More Living Blog

Oct 2018

Will The Election Affect The Markets?

tag: election, stock market, volatility, Financial Market, Stock Prices

How might the upcoming midterm elections affect the stock market and our economy as a whole? The way that the markets are priced right now, it appears to anticipate that the Republicans will maintain the Senate and the Democrats will gain the House of Representatives. As we found out in the 2016 election, they are probably going to be surprising results, but right now, a divided-party government is being predicted as the most likely scenario.

So, if we do have a divided government between the House and the Senate, with a Republican president presiding, what could that mean for markets?

Stock market data

That scenario would likely be the least jarring to the markets, although it may mean, on some level, we see increased uncertainty into 2019 and more volatility. A divided government would typically get very little done legislatively, in my opinion. Instead, more would be done with executive policy-making, including executive orders and the like. We would have this gridlock where no real bills are passed. It's hard to predict with any certainty, but that would probably be the least volatile outcome.

What could happen if the Democrats take control of both the House of Representatives and the Senate? There would likely be much more political instability in Washington DC with this outcome, especially if talk of investigations or impeachment cross the table. Because of that increased uncertainty, the short-term reaction for the stock market would probably be negative. However, that wouldn't fundamentally change the profitability of U.S. companies. In the short term, Democrats taking control of both the House and the Senate could cause more volatility. In the longer term, it could move interest rates lower and cause more concerns about stagnation in the economy.

The White House on a beautiful summer day, Washington, DC.

If the Republicans were to maintain the control of both the House and the Senate, there is the potential it could be better for the stock markets over the next couple years. That’s because under Republican control, we would likely continue to see decreased regulation, in addition to the tax cuts already implemented to spur economic growth.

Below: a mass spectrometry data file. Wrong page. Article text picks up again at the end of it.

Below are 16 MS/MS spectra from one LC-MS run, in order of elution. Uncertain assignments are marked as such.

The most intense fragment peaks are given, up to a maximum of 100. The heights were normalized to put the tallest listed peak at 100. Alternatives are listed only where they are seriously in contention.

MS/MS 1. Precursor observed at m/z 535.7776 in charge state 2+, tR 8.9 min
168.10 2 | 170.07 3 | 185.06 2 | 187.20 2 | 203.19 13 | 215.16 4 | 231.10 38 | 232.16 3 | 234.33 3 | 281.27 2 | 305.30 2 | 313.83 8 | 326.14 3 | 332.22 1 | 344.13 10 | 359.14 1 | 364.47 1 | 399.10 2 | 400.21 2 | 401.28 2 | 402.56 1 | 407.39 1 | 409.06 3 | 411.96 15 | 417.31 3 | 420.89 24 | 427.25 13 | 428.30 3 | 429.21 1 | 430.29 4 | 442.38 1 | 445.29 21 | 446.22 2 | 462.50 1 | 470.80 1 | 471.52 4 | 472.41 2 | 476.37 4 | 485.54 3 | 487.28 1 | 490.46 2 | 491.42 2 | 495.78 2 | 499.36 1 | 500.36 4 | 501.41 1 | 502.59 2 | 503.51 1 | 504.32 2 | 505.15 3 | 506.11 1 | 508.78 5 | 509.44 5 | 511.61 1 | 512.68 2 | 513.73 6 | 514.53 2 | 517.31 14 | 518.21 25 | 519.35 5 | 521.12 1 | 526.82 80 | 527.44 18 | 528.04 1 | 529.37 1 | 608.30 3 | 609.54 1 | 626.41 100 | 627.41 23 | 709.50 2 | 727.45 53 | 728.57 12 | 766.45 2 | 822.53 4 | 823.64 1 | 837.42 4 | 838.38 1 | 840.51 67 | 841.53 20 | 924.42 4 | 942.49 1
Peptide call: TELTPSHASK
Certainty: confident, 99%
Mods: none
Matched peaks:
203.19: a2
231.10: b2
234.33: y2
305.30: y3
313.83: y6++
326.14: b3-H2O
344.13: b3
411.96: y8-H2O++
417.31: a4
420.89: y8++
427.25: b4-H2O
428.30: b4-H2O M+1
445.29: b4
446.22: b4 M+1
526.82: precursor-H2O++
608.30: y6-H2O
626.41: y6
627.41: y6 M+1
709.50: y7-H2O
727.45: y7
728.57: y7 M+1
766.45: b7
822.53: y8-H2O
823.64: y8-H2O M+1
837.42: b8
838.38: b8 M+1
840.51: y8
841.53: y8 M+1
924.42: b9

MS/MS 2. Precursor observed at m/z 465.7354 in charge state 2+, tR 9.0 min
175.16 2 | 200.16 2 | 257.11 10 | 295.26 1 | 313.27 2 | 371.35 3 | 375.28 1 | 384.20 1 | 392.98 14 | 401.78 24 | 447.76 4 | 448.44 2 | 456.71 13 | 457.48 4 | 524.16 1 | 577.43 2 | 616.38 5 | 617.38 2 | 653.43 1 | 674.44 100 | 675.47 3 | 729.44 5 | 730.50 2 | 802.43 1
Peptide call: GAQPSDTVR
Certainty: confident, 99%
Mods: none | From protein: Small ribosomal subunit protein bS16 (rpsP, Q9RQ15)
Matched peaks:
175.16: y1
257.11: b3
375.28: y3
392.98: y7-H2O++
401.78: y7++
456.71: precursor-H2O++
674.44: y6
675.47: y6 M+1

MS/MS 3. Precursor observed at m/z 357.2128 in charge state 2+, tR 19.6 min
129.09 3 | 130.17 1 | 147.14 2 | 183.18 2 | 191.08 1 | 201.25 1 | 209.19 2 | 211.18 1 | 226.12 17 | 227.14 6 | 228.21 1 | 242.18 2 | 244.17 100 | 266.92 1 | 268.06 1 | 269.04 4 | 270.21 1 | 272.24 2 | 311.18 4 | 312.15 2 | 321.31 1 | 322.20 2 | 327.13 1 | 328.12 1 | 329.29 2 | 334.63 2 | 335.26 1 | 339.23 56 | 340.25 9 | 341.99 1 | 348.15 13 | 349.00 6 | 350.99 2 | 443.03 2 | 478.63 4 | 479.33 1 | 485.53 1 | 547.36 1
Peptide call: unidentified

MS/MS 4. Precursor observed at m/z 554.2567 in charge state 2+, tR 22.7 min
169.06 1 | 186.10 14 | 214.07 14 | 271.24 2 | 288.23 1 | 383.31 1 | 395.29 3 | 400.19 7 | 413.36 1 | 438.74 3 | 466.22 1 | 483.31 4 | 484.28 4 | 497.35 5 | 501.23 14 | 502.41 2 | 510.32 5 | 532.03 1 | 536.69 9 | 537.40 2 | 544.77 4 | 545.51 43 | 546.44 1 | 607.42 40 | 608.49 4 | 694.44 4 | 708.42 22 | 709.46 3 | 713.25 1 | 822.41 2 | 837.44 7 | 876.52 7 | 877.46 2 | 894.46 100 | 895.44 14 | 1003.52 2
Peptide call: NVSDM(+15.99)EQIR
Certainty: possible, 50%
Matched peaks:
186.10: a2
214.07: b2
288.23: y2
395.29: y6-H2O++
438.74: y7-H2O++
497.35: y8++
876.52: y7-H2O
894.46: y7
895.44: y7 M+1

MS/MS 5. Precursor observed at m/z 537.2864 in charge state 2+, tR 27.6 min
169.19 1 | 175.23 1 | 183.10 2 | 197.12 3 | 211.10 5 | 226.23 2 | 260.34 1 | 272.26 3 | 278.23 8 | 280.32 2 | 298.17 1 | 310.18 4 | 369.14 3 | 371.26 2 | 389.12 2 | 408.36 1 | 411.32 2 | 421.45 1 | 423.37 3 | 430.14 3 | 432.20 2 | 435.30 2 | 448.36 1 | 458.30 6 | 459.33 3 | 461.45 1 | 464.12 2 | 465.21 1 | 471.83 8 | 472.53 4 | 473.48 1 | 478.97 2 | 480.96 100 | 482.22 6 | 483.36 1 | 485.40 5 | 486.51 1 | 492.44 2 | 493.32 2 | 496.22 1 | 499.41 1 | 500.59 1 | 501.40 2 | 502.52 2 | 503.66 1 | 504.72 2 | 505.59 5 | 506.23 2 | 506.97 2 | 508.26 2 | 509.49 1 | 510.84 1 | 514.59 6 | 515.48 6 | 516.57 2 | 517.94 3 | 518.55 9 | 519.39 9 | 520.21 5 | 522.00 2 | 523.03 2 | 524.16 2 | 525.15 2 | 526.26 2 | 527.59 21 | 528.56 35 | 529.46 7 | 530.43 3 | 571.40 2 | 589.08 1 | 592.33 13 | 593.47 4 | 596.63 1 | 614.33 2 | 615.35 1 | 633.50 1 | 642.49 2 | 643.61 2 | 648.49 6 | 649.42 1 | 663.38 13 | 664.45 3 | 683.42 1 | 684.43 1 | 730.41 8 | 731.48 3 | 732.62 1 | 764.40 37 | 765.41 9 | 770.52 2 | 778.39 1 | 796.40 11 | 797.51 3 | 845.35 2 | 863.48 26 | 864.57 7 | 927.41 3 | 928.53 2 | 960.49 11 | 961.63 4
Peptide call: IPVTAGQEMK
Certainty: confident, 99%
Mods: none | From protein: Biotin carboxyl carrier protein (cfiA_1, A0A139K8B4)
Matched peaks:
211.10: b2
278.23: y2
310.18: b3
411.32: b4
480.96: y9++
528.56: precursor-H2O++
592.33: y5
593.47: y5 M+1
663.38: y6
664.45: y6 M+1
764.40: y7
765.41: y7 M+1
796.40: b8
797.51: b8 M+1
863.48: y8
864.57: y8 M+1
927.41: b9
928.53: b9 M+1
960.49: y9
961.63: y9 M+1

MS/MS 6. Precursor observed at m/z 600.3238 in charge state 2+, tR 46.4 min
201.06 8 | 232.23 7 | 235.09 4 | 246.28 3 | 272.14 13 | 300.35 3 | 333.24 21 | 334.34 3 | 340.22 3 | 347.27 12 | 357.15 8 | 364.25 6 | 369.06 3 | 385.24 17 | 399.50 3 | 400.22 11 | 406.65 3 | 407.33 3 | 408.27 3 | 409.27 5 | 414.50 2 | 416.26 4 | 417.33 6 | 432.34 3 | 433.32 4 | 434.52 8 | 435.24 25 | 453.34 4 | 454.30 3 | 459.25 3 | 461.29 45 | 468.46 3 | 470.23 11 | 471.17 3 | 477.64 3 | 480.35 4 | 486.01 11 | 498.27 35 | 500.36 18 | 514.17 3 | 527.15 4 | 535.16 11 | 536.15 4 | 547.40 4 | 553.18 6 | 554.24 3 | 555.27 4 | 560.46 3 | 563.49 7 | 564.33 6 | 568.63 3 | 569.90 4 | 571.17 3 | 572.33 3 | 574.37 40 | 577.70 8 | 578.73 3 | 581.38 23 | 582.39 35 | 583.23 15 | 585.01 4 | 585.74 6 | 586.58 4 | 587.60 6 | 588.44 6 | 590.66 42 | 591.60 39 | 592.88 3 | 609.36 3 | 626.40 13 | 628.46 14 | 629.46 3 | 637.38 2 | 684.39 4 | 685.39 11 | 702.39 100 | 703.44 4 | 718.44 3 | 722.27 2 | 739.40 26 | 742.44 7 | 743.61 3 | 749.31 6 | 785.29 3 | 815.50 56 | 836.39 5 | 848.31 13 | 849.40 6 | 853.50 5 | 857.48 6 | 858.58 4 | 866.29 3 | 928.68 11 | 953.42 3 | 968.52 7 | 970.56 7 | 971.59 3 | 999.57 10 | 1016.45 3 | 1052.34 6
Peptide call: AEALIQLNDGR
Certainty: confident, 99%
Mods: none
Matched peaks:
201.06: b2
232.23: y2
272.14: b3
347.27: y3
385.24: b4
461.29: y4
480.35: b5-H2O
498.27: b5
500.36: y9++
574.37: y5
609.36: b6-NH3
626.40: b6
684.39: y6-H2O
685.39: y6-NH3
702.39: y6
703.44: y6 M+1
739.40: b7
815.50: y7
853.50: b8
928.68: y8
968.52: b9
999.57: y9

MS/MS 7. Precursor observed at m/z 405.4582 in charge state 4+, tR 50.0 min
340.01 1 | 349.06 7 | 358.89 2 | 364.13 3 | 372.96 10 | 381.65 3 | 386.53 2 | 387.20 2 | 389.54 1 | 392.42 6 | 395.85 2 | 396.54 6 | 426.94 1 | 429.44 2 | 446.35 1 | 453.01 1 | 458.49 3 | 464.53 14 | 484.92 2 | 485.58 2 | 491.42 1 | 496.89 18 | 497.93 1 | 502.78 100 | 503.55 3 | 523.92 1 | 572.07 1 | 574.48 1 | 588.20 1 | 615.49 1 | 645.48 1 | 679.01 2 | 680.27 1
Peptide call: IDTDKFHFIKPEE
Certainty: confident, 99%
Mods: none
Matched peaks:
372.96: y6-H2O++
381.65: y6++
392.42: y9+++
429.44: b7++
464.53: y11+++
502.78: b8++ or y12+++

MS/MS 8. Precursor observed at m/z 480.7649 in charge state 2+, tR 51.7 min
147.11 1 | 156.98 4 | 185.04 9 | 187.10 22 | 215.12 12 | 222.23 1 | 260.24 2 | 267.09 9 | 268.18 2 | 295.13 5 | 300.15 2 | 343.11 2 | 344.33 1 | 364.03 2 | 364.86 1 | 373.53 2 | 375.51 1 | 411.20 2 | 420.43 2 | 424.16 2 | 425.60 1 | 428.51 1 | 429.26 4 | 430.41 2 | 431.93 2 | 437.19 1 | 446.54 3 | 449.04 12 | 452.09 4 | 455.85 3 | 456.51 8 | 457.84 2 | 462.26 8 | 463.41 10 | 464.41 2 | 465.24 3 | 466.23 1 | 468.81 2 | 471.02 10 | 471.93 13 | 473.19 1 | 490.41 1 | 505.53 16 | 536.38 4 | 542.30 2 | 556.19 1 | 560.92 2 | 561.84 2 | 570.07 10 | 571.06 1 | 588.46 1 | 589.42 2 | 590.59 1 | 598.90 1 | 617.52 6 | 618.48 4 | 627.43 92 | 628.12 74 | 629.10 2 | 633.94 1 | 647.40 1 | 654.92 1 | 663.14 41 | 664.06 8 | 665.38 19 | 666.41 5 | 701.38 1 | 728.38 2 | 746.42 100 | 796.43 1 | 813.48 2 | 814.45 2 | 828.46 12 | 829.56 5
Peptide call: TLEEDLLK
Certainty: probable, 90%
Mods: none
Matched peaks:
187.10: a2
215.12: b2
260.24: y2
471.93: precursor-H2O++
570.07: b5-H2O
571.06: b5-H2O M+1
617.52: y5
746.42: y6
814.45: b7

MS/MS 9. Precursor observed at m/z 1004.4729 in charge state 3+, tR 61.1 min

But, here's the bottom line for you and me… Should you be doing anything with your money?

No! If you have the right kind of financial plan, you've already planned for all this. Which political party gains control after the election shouldn’t really have any impact on you financially.

In a good financial plan, money you're going to need over the next two, three, or even four years, is already secured. Market volatility won't affect the income you need over that period of time because you've already protected your investments.

We don't ever know when the markets going to go through a correction or when a bear market will start. Therefore, you never want to be living in the short-term on your volatile investments in retirement. With your longer-term monies, you can take more risk and be invested for long-term growth.

Historically, if you look at the relationship between market volatility and the politics of Washington DC, the data shows that there is just not a strong correlation between the two. Now, certainly the economic policy can make real changes in the markets. But, what party has the President versus what happens in Congress doesn’t always match what happens with the markets. Market volatility can be caused by many different factors outside of the political sphere.

In a good financial plan, you’ve already planned for market volatility before it occurs. Then, when then things like elections cause short-term market consequences, you don't worry about that because your financial plan has already accounted for it. That's the real takeaway… You need to create a comprehensive financial plan for your short-term and long-term money that plans for market volatility before it happens and protects your income.

Our Most Popular Posts